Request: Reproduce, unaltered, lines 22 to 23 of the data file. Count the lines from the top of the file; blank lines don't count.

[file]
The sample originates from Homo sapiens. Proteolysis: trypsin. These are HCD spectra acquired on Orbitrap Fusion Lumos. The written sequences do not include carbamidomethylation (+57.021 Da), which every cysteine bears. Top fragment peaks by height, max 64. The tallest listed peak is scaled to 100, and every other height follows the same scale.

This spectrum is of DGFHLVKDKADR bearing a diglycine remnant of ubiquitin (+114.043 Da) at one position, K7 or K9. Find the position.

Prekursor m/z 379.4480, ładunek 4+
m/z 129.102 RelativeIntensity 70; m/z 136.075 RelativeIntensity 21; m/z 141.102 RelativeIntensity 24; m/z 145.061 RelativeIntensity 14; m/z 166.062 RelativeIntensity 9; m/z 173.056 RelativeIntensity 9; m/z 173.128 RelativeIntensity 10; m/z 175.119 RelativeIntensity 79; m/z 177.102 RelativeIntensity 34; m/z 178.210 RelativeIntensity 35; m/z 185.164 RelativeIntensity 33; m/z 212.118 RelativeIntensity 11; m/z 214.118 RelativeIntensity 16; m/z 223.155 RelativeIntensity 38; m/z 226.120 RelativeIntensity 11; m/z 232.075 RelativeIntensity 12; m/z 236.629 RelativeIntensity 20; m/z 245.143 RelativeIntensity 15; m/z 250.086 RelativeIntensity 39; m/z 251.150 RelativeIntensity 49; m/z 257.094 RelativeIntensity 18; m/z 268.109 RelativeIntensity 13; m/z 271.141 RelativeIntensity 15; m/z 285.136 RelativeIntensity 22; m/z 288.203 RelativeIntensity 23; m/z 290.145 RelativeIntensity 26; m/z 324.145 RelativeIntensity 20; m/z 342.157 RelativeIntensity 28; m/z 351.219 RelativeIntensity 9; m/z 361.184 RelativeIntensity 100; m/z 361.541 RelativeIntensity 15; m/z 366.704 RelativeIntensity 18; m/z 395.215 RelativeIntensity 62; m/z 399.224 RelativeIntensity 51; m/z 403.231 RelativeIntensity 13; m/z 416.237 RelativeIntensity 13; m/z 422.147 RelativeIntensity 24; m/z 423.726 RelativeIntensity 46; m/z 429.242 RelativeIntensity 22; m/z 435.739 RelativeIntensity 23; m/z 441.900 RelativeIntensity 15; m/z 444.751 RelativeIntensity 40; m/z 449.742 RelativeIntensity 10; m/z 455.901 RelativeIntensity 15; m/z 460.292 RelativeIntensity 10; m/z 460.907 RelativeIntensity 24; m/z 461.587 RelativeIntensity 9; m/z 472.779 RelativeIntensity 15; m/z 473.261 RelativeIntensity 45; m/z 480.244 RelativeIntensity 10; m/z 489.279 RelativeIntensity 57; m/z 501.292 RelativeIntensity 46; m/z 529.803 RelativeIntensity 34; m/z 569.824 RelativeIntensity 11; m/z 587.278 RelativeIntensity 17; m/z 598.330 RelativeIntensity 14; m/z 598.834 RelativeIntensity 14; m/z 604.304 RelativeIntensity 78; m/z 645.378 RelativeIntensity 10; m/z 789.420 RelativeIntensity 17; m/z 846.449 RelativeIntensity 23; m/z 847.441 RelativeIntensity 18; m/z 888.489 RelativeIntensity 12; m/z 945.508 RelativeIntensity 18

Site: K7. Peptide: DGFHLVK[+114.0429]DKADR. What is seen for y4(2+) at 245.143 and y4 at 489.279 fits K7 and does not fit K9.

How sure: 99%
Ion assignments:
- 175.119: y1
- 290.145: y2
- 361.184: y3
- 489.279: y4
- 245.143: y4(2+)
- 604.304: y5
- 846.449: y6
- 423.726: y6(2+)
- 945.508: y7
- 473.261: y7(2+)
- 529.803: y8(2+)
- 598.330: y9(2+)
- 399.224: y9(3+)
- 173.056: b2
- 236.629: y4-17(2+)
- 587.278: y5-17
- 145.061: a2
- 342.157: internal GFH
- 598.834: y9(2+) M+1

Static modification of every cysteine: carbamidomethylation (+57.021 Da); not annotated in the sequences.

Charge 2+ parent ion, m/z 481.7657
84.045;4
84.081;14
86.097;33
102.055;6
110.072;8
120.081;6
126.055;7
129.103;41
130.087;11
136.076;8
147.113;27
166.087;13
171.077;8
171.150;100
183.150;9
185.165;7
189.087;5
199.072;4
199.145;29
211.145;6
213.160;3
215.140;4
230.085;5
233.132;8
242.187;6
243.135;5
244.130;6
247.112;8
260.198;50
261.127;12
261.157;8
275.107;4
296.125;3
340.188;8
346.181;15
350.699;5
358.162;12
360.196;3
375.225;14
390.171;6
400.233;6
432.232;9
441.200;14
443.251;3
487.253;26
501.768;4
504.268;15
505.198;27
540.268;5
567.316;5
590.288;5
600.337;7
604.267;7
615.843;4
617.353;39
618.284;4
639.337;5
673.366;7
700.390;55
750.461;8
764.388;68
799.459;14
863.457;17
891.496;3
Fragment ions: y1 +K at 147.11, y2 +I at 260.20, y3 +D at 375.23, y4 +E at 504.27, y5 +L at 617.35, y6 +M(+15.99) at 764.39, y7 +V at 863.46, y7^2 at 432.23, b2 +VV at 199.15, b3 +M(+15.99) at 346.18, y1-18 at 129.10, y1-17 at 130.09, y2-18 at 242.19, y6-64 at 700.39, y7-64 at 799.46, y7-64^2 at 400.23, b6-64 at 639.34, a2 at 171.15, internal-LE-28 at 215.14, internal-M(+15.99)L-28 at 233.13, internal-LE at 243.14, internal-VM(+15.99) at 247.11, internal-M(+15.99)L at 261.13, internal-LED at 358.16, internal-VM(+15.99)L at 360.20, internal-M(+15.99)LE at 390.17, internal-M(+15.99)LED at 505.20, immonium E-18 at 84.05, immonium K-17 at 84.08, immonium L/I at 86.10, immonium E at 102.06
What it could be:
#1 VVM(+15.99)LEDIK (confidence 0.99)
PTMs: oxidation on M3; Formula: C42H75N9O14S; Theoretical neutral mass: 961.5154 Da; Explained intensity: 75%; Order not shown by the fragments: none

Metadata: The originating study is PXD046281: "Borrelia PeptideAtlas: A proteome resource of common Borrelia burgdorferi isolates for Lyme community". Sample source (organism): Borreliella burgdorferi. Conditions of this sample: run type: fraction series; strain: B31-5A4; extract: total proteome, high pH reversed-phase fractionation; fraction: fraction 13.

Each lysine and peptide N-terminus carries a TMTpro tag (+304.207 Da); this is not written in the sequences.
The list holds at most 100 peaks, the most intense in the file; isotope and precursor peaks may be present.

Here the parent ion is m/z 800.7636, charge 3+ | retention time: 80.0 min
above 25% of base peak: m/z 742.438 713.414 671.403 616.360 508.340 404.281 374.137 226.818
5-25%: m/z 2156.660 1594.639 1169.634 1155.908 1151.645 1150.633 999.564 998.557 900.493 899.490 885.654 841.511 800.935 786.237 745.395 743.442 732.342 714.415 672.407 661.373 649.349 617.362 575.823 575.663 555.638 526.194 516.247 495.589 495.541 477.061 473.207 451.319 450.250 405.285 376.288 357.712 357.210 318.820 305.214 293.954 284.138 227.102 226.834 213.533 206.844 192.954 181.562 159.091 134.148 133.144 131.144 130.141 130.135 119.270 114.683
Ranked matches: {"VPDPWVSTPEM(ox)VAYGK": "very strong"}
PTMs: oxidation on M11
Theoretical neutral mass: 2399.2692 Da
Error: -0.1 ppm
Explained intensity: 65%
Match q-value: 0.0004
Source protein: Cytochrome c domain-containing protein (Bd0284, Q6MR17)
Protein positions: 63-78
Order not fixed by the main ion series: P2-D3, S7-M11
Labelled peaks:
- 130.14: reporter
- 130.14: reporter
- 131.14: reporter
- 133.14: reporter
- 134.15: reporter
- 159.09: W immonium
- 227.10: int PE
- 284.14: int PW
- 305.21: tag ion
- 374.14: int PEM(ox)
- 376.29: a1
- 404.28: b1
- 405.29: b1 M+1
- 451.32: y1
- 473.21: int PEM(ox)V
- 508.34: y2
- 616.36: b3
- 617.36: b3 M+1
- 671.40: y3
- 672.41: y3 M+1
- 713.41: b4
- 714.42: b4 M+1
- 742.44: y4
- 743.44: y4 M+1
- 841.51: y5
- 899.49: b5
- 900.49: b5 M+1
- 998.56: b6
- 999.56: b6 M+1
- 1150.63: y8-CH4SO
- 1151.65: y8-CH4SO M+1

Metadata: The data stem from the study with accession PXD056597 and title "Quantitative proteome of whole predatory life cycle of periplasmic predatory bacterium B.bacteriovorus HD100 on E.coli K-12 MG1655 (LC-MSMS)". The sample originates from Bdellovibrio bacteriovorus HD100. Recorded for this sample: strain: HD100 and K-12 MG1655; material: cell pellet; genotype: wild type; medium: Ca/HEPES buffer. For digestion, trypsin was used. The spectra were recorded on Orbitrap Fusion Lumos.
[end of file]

- 236.629: y4-17(2+)
- 587.278: y5-17